# Points from my Honours Thesis

• There are lots of surprising correspondences between functional programming and quantum computing: uniqueness types (a concept designed to assist garbage collection) very neatly map onto the no-cloning theorem. In the Qgol evaluator, I declared the abstract *Quantum type to be unique, and could be assured of physical logic being preserved as a result.
• I created a formalism for describing quantum computation; as far as I could see, there is no meaning to the term "universal quantum computer", but apparently there were quite a few problems with what I wrote! The best I could come up with was the idea is of an acyclic dataflow network, in which the nodes are represented by unitary matrices. This is powerful, but not universal. I provided some so-so arguments showing why universality is probably impossible.
• I devised a formalism for describing all computational universes, including quantum and classical, as well as extending it with other extremeties.

A computational universe, U, is a four-tuple $\left( U$P, UQ, UF, UG ) where $U$P is a set of preparable and observable states; $U$P is a subset of the operable states $U$Q. The operations $U$F is a set of functions from $U$Q UQ forming a group under the operation of composition. $U$G is a function taking $\left(X x U$Q) to (X x UP) where X is an list (ordered set) of probabilities.

• Some examples:
• Classical computation
• $U$P = Z
• $U$Q = Z
• $U$F = computable functions
• $U$G = identity function
• Quantum computation
• $U$P = Z
• $U$Q = quantum superpositions on Z
• $U$F = functions composable from a quantum dataflow network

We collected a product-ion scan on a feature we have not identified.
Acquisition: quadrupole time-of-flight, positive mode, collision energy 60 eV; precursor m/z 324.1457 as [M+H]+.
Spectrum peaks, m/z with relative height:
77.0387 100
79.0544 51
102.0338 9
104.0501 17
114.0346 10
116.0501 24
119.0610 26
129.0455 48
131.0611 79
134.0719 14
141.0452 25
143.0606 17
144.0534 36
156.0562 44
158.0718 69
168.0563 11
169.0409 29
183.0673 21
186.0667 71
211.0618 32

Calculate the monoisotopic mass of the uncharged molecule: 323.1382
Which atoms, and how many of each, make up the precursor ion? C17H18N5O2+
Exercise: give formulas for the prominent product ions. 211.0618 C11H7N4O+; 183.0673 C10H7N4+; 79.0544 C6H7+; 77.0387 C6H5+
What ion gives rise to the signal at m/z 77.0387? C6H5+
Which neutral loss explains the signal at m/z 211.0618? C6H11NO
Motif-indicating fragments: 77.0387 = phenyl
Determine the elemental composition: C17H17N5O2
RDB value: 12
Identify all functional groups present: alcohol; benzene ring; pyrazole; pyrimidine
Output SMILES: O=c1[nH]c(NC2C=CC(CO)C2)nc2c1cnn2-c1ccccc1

• $U$G = wavefunction collapse
• Or even some wackier ones -
A universe in which every function except the identity is incomputable
• $U$P = 1
• $U$Q = 1
• $U$F = { I }
• $U$G = { I }
• It actually extends to negative-time delay computation, and provides a nice way around the grandfather paradox: $U$Q might contain an element in which you are alive and your grandfather is dead before your mother was conceived, but $U$P won't. It works much the same way as a quantum system: you can't get hold of $1/2| 0 > + 1/2| 1 >$ (it just doesn't make sense); you can only get a 0 or a 1.
• If it is possible to parallelise a Qgol evaluator by having threads operate on separate datastructures (i.e. if it is possible for a system of the form $H$1 x H2 to be operated on by independant threads working on $H$1 and $H$2 separately), then quantum telegraph is impossible. This means that we can perform a "pseudo-experiment" just by doing some programming. Note that it is doing something deeper than running a numerical simulation; it is in fact making a statement of the implications of the mathematics we use to describe quantum theory.
Now... if you found the above interesting, and happen to have a spare PhD scholarship lying around....
Greg Baker